9. The body-worn physiological data processing system according to claim 1, further comprising a plug adapted to insert into an interface cavity which is not in operable use, wherein the plug is not electrically active.
10. The body-worn physiological data processing system according to claim 9, wherein the plug is adapted to insert into an interface cavity comprising a latch mechanism, the insertion of the plug thereby preventing separation of the base from the housing until the plug is removed.
11. The body-worn physiological data processing system according to claim 1, wherein the base comprises a tab at a first end thereof, which inserts into a corresponding opening in the housing when mated thereto, and wherein mating of the base and the housing forms an interface cavity comprising a latch mechanism distal to the end comprising the tab.
12. The body-worn physiological data processing system according to claim 1, wherein the display provides a touch-screen interface for data entry to the processor.
13. The body-worn physiological data processing system according to claim 1, wherein the base and strap are configured as a disposable unit.
14. The body-worn physiological data processing system according to claim 1, wherein the base comprises a key structure configured to prevent insertion of an incompatible connector into an interface cavity.
15. The body-worn physiological data processing system according to claim 1, wherein the base and the housing, when mated, engage one another by a friction fit having a strength sufficient to prevent separation of the base and the housing due to the force of gravity.
16. A base configured to releasably receive a housing supporting a processor, wherein when the housing is inserted into the base, one or more interface cavities are formed between the base and the housing, each interface cavity comprising one or more electrical contacts on the housing operably connected to the processor, and each interface cavity adapted to receive an electrical connector which makes sliding contact with the electrical contacts within the interface cavity to establish an operable connection between a peripheral device and the processor, the base comprising: a latch mechanism at a first end of the base, the latch mechanism comprising at least one recess in a portion of the base which forms part of a first interface cavity, said first recesses configured to receive a portion of the electrical connector when inserted; a tab on a portion of the base which forms part of the first interface cavity, the tab configured to insert into a recess on the electrical connector when inserted and thereby position the connector into a recess on a portion of the housing which forms part of the first interface cavity; a tab at a second end of the base which is configured to insert into a corresponding opening in the housing when mated thereto; wherein insertion of the electrical connector into the first interface cavity so that the connector is positioned into the recess on the housing prevents separation of the base from the housing until the connector is removed.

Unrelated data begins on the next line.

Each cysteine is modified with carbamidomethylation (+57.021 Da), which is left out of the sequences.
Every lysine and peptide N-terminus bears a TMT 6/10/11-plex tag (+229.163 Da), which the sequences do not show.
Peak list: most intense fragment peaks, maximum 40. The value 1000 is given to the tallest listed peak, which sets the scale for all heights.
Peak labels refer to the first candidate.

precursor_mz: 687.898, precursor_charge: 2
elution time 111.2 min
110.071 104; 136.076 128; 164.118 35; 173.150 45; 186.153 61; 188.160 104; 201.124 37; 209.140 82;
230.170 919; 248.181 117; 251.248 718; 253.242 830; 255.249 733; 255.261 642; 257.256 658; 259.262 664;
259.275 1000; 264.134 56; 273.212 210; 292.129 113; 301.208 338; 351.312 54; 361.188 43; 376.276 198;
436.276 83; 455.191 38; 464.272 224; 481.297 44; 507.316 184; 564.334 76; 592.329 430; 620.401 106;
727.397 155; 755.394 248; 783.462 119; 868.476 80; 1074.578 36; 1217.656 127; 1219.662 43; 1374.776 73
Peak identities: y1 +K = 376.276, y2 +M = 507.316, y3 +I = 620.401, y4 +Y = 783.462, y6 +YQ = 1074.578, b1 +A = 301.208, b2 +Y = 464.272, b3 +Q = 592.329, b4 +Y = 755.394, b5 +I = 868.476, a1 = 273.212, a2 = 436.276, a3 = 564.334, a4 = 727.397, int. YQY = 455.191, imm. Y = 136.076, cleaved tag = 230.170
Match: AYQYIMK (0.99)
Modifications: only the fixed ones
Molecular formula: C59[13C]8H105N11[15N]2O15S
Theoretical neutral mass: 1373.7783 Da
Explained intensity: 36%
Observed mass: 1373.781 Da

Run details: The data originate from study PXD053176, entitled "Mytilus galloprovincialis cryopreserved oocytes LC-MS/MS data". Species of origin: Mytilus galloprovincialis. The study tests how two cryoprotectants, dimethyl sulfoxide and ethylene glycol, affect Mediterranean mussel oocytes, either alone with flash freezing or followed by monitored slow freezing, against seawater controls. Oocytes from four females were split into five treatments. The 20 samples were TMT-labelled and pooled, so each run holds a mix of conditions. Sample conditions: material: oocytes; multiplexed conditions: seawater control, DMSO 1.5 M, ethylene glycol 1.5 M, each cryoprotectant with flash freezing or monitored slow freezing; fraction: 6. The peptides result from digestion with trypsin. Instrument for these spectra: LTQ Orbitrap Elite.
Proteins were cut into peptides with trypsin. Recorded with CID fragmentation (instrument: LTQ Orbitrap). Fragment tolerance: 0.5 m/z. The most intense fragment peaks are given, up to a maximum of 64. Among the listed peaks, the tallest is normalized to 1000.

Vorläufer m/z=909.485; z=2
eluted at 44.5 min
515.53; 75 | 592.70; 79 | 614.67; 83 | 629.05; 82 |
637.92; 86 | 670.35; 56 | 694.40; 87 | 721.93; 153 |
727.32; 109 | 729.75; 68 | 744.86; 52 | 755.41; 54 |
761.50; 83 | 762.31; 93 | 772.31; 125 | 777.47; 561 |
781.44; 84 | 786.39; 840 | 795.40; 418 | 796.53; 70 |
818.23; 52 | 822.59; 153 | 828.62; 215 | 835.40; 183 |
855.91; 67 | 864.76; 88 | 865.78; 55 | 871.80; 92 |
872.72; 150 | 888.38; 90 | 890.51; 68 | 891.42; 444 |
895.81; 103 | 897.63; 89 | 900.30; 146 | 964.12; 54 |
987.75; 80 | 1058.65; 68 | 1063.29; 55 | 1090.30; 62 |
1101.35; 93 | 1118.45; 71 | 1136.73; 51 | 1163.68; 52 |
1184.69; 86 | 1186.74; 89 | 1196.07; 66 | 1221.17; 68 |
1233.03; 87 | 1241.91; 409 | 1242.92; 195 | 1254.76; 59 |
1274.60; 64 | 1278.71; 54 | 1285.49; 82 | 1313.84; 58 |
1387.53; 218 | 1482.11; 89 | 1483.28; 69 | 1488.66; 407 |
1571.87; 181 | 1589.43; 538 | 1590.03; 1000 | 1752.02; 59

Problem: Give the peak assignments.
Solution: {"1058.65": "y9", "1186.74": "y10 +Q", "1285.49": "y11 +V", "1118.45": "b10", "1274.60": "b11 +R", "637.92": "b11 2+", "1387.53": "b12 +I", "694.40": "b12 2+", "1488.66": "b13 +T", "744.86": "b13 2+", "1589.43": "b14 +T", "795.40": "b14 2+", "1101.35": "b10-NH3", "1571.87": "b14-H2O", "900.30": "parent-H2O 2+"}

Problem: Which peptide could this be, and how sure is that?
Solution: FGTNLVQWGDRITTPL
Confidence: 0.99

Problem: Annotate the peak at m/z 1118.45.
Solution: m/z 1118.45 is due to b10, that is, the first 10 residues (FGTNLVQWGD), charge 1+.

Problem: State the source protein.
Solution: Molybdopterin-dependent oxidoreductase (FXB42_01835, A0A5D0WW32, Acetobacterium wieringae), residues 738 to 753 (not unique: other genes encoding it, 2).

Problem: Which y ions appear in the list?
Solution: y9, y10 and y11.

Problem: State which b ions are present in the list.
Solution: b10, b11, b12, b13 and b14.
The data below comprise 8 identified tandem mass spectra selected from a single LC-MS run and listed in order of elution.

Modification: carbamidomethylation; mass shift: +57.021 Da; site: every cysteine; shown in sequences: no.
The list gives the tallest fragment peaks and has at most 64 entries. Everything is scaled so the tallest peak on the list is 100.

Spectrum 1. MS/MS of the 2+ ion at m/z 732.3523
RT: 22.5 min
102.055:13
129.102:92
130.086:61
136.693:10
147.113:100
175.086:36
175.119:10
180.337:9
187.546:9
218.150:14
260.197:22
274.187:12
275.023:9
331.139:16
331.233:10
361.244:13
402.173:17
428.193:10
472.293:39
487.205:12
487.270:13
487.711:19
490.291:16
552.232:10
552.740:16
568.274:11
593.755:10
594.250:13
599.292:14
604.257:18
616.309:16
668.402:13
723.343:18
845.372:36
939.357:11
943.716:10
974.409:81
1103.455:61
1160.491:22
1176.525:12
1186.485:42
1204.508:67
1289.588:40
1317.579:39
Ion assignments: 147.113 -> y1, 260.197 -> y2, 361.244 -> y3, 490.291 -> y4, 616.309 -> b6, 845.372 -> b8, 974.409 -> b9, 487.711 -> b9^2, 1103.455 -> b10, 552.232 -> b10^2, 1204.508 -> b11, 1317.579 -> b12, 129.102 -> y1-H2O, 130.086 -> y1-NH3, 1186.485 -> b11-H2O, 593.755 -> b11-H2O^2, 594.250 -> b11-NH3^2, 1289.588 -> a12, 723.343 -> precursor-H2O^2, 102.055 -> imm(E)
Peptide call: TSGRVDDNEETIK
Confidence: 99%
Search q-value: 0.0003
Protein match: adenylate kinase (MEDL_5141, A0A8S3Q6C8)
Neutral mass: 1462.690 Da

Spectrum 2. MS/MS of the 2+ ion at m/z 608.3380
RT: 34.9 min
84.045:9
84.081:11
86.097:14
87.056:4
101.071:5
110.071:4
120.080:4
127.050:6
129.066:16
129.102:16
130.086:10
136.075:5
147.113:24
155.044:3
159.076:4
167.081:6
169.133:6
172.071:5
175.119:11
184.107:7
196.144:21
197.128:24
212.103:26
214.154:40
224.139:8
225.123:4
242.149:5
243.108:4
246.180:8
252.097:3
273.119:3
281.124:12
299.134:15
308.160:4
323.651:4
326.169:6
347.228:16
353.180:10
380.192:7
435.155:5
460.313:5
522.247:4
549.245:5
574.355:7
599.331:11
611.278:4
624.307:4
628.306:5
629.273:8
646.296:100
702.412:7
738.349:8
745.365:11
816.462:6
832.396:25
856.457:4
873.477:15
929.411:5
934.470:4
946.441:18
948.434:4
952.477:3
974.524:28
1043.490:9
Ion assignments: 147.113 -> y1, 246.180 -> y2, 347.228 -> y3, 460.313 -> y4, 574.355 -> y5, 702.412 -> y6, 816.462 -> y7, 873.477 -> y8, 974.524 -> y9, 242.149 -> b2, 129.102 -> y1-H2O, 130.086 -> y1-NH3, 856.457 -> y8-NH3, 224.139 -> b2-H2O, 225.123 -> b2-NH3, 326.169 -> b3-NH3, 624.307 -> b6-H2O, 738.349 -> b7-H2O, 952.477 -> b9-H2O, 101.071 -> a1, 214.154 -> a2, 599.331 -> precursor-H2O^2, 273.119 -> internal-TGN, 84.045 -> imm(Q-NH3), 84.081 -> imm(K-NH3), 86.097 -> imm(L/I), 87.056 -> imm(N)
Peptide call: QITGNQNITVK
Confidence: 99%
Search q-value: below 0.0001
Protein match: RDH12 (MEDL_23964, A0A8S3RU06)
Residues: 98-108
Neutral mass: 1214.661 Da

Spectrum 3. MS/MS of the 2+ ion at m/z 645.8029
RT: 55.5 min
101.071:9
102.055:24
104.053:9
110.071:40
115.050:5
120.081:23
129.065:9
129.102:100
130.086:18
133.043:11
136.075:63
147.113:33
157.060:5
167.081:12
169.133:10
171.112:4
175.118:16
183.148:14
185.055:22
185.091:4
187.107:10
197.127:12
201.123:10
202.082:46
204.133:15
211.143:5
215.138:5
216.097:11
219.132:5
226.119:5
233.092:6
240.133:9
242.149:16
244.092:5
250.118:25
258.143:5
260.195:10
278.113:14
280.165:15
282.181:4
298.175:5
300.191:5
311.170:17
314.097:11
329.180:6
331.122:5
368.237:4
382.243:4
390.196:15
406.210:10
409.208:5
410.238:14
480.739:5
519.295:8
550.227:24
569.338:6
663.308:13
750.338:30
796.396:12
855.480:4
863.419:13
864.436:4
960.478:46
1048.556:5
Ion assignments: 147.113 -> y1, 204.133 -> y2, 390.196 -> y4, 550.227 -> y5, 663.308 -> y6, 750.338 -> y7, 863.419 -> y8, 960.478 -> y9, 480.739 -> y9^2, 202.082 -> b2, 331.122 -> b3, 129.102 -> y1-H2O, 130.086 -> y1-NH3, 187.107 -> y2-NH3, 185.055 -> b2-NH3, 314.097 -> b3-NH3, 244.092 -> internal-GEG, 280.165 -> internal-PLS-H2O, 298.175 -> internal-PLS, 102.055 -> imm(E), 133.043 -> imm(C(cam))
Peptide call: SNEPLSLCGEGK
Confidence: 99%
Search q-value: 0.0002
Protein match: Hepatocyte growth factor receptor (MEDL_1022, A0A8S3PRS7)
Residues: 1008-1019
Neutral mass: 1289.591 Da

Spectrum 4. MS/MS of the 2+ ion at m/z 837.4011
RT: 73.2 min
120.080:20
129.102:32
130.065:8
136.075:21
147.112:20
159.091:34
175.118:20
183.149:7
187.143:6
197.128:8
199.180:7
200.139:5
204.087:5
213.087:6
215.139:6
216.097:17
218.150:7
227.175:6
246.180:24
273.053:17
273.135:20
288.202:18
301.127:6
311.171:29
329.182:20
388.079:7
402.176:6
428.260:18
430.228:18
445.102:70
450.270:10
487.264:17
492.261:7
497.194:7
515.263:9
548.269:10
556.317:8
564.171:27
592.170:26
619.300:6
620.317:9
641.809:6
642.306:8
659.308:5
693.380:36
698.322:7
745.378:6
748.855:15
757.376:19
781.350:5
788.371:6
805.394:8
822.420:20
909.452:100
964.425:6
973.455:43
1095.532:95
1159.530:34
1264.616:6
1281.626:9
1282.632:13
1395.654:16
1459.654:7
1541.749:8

17. The base according to claim 16, wherein the base comprises openings for attaching a reclosable retaining strap.
18. The base according to claim 16, wherein the base is configured as a disposable unit.
19. The base according to claim 16, wherein the base comprises a key structure configured to prevent insertion of an incompatible connector into an interface cavity.
20. The base according to claim 16, wherein the base comprises one or more projections configured to contact the housing when mated thereto, wherein the one or more projections establish a friction fit having a strength sufficient to prevent separation of the base and the housing due to the force of gravity.
US13/399,616 2011-02-18 2012-02-17 Modular wrist-worn processor for patient monitoring Active 2035-02-07 US9439574B2 (en)

Priority Applications (2)

Application Number Priority Date Filing Date Title
US201161444285P true 2011-02-18 2011-02-18
US13/399,616 US9439574B2 (en) 2011-02-18 2012-02-17 Modular wrist-worn processor for patient monitoring

Applications Claiming Priority (3)

Application Number Priority Date Filing Date Title
US13/399,616 US9439574B2 (en) 2011-02-18 2012-02-17 Modular wrist-worn processor for patient monitoring
US15/263,277 US10238338B2 (en) 2011-02-18 2016-09-12 Modular wrist-worn processor for patient monitoring